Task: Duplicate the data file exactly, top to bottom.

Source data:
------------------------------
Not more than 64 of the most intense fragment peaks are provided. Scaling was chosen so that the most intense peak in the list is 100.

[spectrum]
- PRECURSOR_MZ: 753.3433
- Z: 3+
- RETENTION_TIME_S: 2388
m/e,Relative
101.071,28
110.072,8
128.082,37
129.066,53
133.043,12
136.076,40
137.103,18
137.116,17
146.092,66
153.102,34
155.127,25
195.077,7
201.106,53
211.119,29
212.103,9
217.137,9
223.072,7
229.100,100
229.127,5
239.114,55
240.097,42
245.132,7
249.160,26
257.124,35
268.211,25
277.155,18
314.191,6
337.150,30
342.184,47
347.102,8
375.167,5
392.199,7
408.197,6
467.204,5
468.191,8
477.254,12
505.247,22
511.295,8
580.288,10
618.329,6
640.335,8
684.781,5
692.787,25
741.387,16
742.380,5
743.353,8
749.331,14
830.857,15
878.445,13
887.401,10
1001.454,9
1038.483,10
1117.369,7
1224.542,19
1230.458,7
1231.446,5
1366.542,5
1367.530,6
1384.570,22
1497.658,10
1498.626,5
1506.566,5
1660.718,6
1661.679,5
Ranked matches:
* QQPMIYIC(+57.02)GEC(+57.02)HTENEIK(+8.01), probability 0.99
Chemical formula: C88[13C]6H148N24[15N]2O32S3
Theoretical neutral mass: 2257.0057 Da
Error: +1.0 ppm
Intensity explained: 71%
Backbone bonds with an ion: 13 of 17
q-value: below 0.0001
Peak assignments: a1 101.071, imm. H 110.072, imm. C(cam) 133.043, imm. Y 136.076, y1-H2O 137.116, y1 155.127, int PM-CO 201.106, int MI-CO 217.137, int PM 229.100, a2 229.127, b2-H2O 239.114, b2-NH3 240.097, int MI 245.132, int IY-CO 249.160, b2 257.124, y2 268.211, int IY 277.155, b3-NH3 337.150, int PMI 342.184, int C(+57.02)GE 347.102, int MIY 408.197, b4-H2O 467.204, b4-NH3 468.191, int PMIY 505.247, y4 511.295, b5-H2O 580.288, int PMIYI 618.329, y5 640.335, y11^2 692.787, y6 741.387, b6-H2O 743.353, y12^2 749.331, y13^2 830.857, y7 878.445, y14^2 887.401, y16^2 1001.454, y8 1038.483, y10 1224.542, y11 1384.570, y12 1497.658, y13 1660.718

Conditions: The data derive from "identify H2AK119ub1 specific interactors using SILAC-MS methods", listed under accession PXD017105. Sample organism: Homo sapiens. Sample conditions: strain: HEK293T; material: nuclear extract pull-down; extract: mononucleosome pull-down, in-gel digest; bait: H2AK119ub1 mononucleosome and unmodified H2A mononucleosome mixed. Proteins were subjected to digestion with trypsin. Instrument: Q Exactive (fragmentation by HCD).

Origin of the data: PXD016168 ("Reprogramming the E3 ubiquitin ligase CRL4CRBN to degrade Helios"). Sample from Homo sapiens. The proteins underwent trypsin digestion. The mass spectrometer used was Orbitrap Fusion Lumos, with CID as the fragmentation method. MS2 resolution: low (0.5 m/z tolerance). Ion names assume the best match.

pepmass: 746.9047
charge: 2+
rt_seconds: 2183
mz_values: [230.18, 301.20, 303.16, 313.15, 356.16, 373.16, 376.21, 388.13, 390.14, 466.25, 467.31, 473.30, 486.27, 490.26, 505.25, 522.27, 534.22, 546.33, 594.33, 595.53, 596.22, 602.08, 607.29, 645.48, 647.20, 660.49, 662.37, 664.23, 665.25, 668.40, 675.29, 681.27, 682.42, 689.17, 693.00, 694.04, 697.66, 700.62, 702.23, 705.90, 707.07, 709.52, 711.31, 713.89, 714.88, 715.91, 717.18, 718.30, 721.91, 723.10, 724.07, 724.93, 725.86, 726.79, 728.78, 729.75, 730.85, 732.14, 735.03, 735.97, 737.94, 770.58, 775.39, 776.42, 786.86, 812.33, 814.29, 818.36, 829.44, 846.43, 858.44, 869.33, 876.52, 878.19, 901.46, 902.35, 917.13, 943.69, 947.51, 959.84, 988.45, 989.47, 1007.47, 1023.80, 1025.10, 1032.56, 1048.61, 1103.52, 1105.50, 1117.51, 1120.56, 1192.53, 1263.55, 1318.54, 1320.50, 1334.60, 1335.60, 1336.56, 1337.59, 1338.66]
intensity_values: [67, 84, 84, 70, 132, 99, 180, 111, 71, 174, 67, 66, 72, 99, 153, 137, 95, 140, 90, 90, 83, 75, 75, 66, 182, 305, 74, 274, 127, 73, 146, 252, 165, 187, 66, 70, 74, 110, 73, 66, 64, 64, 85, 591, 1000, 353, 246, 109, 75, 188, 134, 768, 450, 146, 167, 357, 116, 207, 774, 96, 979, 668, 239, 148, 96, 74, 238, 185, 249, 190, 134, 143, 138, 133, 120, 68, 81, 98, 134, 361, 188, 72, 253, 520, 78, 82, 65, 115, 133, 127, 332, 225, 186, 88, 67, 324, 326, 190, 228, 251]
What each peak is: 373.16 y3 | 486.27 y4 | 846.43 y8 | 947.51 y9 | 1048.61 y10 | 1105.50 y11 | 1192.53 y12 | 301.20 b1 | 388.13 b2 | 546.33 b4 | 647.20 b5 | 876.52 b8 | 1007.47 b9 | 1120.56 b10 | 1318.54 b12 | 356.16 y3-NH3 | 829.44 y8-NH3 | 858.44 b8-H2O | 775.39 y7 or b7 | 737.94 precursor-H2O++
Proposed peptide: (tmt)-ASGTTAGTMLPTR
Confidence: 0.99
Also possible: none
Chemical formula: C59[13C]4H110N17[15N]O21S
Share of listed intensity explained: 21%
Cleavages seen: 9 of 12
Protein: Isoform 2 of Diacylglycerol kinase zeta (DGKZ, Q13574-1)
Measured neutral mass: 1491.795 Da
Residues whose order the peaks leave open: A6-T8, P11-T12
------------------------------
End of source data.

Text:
Not more than 64 of the most intense fragment peaks are provided. Scaling was chosen so that the most intense peak in the list is 100.

[spectrum]
- PRECURSOR_MZ: 753.3433
- Z: 3+
- RETENTION_TIME_S: 2388
m/e,Relative
101.071,28
110.072,8
128.082,37
129.066,53
133.043,12
136.076,40
137.103,18
137.116,17
146.092,66
153.102,34
155.127,25
195.077,7
201.106,53
211.119,29
212.103,9
217.137,9
223.072,7
229.100,100
229.127,5
239.114,55
240.097,42
245.132,7
249.160,26
257.124,35
268.211,25
277.155,18
314.191,6
337.150,30
342.184,47
347.102,8
375.167,5
392.199,7
408.197,6
467.204,5
468.191,8
477.254,12
505.247,22
511.295,8
580.288,10
618.329,6
640.335,8
684.781,5
692.787,25
741.387,16
742.380,5
743.353,8
749.331,14
830.857,15
878.445,13
887.401,10
1001.454,9
1038.483,10
1117.369,7
1224.542,19
1230.458,7
1231.446,5
1366.542,5
1367.530,6
1384.570,22
1497.658,10
1498.626,5
1506.566,5
1660.718,6
1661.679,5
Ranked matches:
* QQPMIYIC(+57.02)GEC(+57.02)HTENEIK(+8.01), probability 0.99
Chemical formula: C88[13C]6H148N24[15N]2O32S3
Theoretical neutral mass: 2257.0057 Da
Error: +1.0 ppm
Intensity explained: 71%
Backbone bonds with an ion: 13 of 17
q-value: below 0.0001
Peak assignments: a1 101.071, imm. H 110.072, imm. C(cam) 133.043, imm. Y 136.076, y1-H2O 137.116, y1 155.127, int PM-CO 201.106, int MI-CO 217.137, int PM 229.100, a2 229.127, b2-H2O 239.114, b2-NH3 240.097, int MI 245.132, int IY-CO 249.160, b2 257.124, y2 268.211, int IY 277.155, b3-NH3 337.150, int PMI 342.184, int C(+57.02)GE 347.102, int MIY 408.197, b4-H2O 467.204, b4-NH3 468.191, int PMIY 505.247, y4 511.295, b5-H2O 580.288, int PMIYI 618.329, y5 640.335, y11^2 692.787, y6 741.387, b6-H2O 743.353, y12^2 749.331, y13^2 830.857, y7 878.445, y14^2 887.401, y16^2 1001.454, y8 1038.483, y10 1224.542, y11 1384.570, y12 1497.658, y13 1660.718

Conditions: The data derive from "identify H2AK119ub1 specific interactors using SILAC-MS methods", listed under accession PXD017105. Sample organism: Homo sapiens. Sample conditions: strain: HEK293T; material: nuclear extract pull-down; extract: mononucleosome pull-down, in-gel digest; bait: H2AK119ub1 mononucleosome and unmodified H2A mononucleosome mixed. Proteins were subjected to digestion with trypsin. Instrument: Q Exactive (fragmentation by HCD).

Origin of the data: PXD016168 ("Reprogramming the E3 ubiquitin ligase CRL4CRBN to degrade Helios"). Sample from Homo sapiens. The proteins underwent trypsin digestion. The mass spectrometer used was Orbitrap Fusion Lumos, with CID as the fragmentation method. MS2 resolution: low (0.5 m/z tolerance). Ion names assume the best match.

pepmass: 746.9047
charge: 2+
rt_seconds: 2183
mz_values: [230.18, 301.20, 303.16, 313.15, 356.16, 373.16, 376.21, 388.13, 390.14, 466.25, 467.31, 473.30, 486.27, 490.26, 505.25, 522.27, 534.22, 546.33, 594.33, 595.53, 596.22, 602.08, 607.29, 645.48, 647.20, 660.49, 662.37, 664.23, 665.25, 668.40, 675.29, 681.27, 682.42, 689.17, 693.00, 694.04, 697.66, 700.62, 702.23, 705.90, 707.07, 709.52, 711.31, 713.89, 714.88, 715.91, 717.18, 718.30, 721.91, 723.10, 724.07, 724.93, 725.86, 726.79, 728.78, 729.75, 730.85, 732.14, 735.03, 735.97, 737.94, 770.58, 775.39, 776.42, 786.86, 812.33, 814.29, 818.36, 829.44, 846.43, 858.44, 869.33, 876.52, 878.19, 901.46, 902.35, 917.13, 943.69, 947.51, 959.84, 988.45, 989.47, 1007.47, 1023.80, 1025.10, 1032.56, 1048.61, 1103.52, 1105.50, 1117.51, 1120.56, 1192.53, 1263.55, 1318.54, 1320.50, 1334.60, 1335.60, 1336.56, 1337.59, 1338.66]
intensity_values: [67, 84, 84, 70, 132, 99, 180, 111, 71, 174, 67, 66, 72, 99, 153, 137, 95, 140, 90, 90, 83, 75, 75, 66, 182, 305, 74, 274, 127, 73, 146, 252, 165, 187, 66, 70, 74, 110, 73, 66, 64, 64, 85, 591, 1000, 353, 246, 109, 75, 188, 134, 768, 450, 146, 167, 357, 116, 207, 774, 96, 979, 668, 239, 148, 96, 74, 238, 185, 249, 190, 134, 143, 138, 133, 120, 68, 81, 98, 134, 361, 188, 72, 253, 520, 78, 82, 65, 115, 133, 127, 332, 225, 186, 88, 67, 324, 326, 190, 228, 251]
What each peak is: 373.16 y3 | 486.27 y4 | 846.43 y8 | 947.51 y9 | 1048.61 y10 | 1105.50 y11 | 1192.53 y12 | 301.20 b1 | 388.13 b2 | 546.33 b4 | 647.20 b5 | 876.52 b8 | 1007.47 b9 | 1120.56 b10 | 1318.54 b12 | 356.16 y3-NH3 | 829.44 y8-NH3 | 858.44 b8-H2O | 775.39 y7 or b7 | 737.94 precursor-H2O++
Proposed peptide: (tmt)-ASGTTAGTMLPTR
Confidence: 0.99
Also possible: none
Chemical formula: C59[13C]4H110N17[15N]O21S
Share of listed intensity explained: 21%
Cleavages seen: 9 of 12
Protein: Isoform 2 of Diacylglycerol kinase zeta (DGKZ, Q13574-1)
Measured neutral mass: 1491.795 Da
Residues whose order the peaks leave open: A6-T8, P11-T12